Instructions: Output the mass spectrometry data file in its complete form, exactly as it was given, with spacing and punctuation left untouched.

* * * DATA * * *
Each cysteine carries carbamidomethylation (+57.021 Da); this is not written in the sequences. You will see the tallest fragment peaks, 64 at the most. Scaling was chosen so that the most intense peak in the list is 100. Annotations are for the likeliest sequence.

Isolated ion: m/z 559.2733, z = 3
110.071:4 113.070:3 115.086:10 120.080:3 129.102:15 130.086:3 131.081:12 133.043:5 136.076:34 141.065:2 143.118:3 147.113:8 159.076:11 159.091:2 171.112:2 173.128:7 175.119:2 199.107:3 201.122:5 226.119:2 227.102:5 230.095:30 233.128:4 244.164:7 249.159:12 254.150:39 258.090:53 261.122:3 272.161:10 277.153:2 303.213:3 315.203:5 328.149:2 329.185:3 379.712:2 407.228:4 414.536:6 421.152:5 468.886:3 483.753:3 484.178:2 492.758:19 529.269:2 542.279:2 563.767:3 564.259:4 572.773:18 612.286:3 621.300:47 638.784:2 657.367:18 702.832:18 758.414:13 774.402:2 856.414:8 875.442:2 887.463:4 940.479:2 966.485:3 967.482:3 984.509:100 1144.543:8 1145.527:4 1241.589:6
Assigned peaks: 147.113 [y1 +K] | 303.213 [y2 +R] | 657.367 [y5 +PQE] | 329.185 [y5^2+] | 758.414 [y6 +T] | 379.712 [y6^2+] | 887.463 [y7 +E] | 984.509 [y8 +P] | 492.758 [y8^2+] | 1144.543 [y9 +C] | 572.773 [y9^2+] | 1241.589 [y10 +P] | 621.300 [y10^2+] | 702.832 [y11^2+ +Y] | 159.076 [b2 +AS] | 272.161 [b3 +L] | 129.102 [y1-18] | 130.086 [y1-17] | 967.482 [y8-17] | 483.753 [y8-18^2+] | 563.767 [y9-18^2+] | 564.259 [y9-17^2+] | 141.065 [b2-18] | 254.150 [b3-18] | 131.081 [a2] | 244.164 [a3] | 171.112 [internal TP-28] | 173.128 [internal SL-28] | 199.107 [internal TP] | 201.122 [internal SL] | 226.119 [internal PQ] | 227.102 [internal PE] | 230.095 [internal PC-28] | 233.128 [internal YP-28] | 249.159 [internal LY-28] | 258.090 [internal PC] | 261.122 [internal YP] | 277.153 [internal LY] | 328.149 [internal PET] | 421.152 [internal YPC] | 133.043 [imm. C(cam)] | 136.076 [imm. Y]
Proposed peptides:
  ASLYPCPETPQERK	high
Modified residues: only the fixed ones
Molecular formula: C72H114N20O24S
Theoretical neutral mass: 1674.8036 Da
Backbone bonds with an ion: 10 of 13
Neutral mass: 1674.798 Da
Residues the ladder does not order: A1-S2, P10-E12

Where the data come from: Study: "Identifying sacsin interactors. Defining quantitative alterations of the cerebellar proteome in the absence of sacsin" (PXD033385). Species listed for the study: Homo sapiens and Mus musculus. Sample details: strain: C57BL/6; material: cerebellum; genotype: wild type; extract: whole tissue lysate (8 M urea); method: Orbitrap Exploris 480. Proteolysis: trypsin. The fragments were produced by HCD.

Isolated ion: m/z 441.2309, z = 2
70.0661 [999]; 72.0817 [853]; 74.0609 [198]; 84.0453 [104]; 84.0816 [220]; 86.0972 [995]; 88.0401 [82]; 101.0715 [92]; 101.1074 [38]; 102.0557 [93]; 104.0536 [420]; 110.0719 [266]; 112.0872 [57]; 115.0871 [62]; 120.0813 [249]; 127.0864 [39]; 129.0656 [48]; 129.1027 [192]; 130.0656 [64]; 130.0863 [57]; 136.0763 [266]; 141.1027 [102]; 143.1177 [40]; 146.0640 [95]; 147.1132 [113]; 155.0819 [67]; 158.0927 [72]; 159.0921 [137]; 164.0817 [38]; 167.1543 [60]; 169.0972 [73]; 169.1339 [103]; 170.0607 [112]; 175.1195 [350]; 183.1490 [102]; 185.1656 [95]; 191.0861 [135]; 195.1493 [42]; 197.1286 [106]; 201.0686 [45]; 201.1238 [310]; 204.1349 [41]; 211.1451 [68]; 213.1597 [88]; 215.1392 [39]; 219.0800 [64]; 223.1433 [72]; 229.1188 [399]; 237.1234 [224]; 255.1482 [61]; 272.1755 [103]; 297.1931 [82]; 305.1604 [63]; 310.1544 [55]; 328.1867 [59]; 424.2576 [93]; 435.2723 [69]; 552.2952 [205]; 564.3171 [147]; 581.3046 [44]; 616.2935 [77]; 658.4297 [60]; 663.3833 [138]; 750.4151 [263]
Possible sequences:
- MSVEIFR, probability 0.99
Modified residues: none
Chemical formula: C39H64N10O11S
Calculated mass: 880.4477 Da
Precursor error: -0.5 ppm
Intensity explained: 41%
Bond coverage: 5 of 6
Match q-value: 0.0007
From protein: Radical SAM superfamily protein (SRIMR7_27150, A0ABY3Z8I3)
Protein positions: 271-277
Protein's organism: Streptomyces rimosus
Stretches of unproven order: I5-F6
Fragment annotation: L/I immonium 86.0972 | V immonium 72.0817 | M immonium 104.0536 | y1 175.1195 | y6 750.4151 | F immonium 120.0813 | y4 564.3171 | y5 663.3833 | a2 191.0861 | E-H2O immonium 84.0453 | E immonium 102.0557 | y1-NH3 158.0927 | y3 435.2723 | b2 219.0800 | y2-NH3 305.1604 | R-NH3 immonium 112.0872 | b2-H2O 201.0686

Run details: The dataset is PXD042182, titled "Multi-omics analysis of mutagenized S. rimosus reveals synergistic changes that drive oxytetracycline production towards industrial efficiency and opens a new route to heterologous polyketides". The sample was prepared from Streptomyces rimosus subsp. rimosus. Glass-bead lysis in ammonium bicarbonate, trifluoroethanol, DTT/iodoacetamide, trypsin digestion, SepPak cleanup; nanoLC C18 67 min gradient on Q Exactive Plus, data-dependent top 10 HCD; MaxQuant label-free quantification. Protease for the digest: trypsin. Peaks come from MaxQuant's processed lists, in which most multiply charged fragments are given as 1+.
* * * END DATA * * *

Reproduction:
Each cysteine carries carbamidomethylation (+57.021 Da); this is not written in the sequences. You will see the tallest fragment peaks, 64 at the most. Scaling was chosen so that the most intense peak in the list is 100. Annotations are for the likeliest sequence.

Isolated ion: m/z 559.2733, z = 3
110.071:4 113.070:3 115.086:10 120.080:3 129.102:15 130.086:3 131.081:12 133.043:5 136.076:34 141.065:2 143.118:3 147.113:8 159.076:11 159.091:2 171.112:2 173.128:7 175.119:2 199.107:3 201.122:5 226.119:2 227.102:5 230.095:30 233.128:4 244.164:7 249.159:12 254.150:39 258.090:53 261.122:3 272.161:10 277.153:2 303.213:3 315.203:5 328.149:2 329.185:3 379.712:2 407.228:4 414.536:6 421.152:5 468.886:3 483.753:3 484.178:2 492.758:19 529.269:2 542.279:2 563.767:3 564.259:4 572.773:18 612.286:3 621.300:47 638.784:2 657.367:18 702.832:18 758.414:13 774.402:2 856.414:8 875.442:2 887.463:4 940.479:2 966.485:3 967.482:3 984.509:100 1144.543:8 1145.527:4 1241.589:6
Assigned peaks: 147.113 [y1 +K] | 303.213 [y2 +R] | 657.367 [y5 +PQE] | 329.185 [y5^2+] | 758.414 [y6 +T] | 379.712 [y6^2+] | 887.463 [y7 +E] | 984.509 [y8 +P] | 492.758 [y8^2+] | 1144.543 [y9 +C] | 572.773 [y9^2+] | 1241.589 [y10 +P] | 621.300 [y10^2+] | 702.832 [y11^2+ +Y] | 159.076 [b2 +AS] | 272.161 [b3 +L] | 129.102 [y1-18] | 130.086 [y1-17] | 967.482 [y8-17] | 483.753 [y8-18^2+] | 563.767 [y9-18^2+] | 564.259 [y9-17^2+] | 141.065 [b2-18] | 254.150 [b3-18] | 131.081 [a2] | 244.164 [a3] | 171.112 [internal TP-28] | 173.128 [internal SL-28] | 199.107 [internal TP] | 201.122 [internal SL] | 226.119 [internal PQ] | 227.102 [internal PE] | 230.095 [internal PC-28] | 233.128 [internal YP-28] | 249.159 [internal LY-28] | 258.090 [internal PC] | 261.122 [internal YP] | 277.153 [internal LY] | 328.149 [internal PET] | 421.152 [internal YPC] | 133.043 [imm. C(cam)] | 136.076 [imm. Y]
Proposed peptides:
  ASLYPCPETPQERK	high
Modified residues: only the fixed ones
Molecular formula: C72H114N20O24S
Theoretical neutral mass: 1674.8036 Da
Backbone bonds with an ion: 10 of 13
Neutral mass: 1674.798 Da
Residues the ladder does not order: A1-S2, P10-E12

Where the data come from: Study: "Identifying sacsin interactors. Defining quantitative alterations of the cerebellar proteome in the absence of sacsin" (PXD033385). Species listed for the study: Homo sapiens and Mus musculus. Sample details: strain: C57BL/6; material: cerebellum; genotype: wild type; extract: whole tissue lysate (8 M urea); method: Orbitrap Exploris 480. Proteolysis: trypsin. The fragments were produced by HCD.

Isolated ion: m/z 441.2309, z = 2
70.0661 [999]; 72.0817 [853]; 74.0609 [198]; 84.0453 [104]; 84.0816 [220]; 86.0972 [995]; 88.0401 [82]; 101.0715 [92]; 101.1074 [38]; 102.0557 [93]; 104.0536 [420]; 110.0719 [266]; 112.0872 [57]; 115.0871 [62]; 120.0813 [249]; 127.0864 [39]; 129.0656 [48]; 129.1027 [192]; 130.0656 [64]; 130.0863 [57]; 136.0763 [266]; 141.1027 [102]; 143.1177 [40]; 146.0640 [95]; 147.1132 [113]; 155.0819 [67]; 158.0927 [72]; 159.0921 [137]; 164.0817 [38]; 167.1543 [60]; 169.0972 [73]; 169.1339 [103]; 170.0607 [112]; 175.1195 [350]; 183.1490 [102]; 185.1656 [95]; 191.0861 [135]; 195.1493 [42]; 197.1286 [106]; 201.0686 [45]; 201.1238 [310]; 204.1349 [41]; 211.1451 [68]; 213.1597 [88]; 215.1392 [39]; 219.0800 [64]; 223.1433 [72]; 229.1188 [399]; 237.1234 [224]; 255.1482 [61]; 272.1755 [103]; 297.1931 [82]; 305.1604 [63]; 310.1544 [55]; 328.1867 [59]; 424.2576 [93]; 435.2723 [69]; 552.2952 [205]; 564.3171 [147]; 581.3046 [44]; 616.2935 [77]; 658.4297 [60]; 663.3833 [138]; 750.4151 [263]
Possible sequences:
- MSVEIFR, probability 0.99
Modified residues: none
Chemical formula: C39H64N10O11S
Calculated mass: 880.4477 Da
Precursor error: -0.5 ppm
Intensity explained: 41%
Bond coverage: 5 of 6
Match q-value: 0.0007
From protein: Radical SAM superfamily protein (SRIMR7_27150, A0ABY3Z8I3)
Protein positions: 271-277
Protein's organism: Streptomyces rimosus
Stretches of unproven order: I5-F6
Fragment annotation: L/I immonium 86.0972 | V immonium 72.0817 | M immonium 104.0536 | y1 175.1195 | y6 750.4151 | F immonium 120.0813 | y4 564.3171 | y5 663.3833 | a2 191.0861 | E-H2O immonium 84.0453 | E immonium 102.0557 | y1-NH3 158.0927 | y3 435.2723 | b2 219.0800 | y2-NH3 305.1604 | R-NH3 immonium 112.0872 | b2-H2O 201.0686

Run details: The dataset is PXD042182, titled "Multi-omics analysis of mutagenized S. rimosus reveals synergistic changes that drive oxytetracycline production towards industrial efficiency and opens a new route to heterologous polyketides". The sample was prepared from Streptomyces rimosus subsp. rimosus. Glass-bead lysis in ammonium bicarbonate, trifluoroethanol, DTT/iodoacetamide, trypsin digestion, SepPak cleanup; nanoLC C18 67 min gradient on Q Exactive Plus, data-dependent top 10 HCD; MaxQuant label-free quantification. Protease for the digest: trypsin. Peaks come from MaxQuant's processed lists, in which most multiply charged fragments are given as 1+.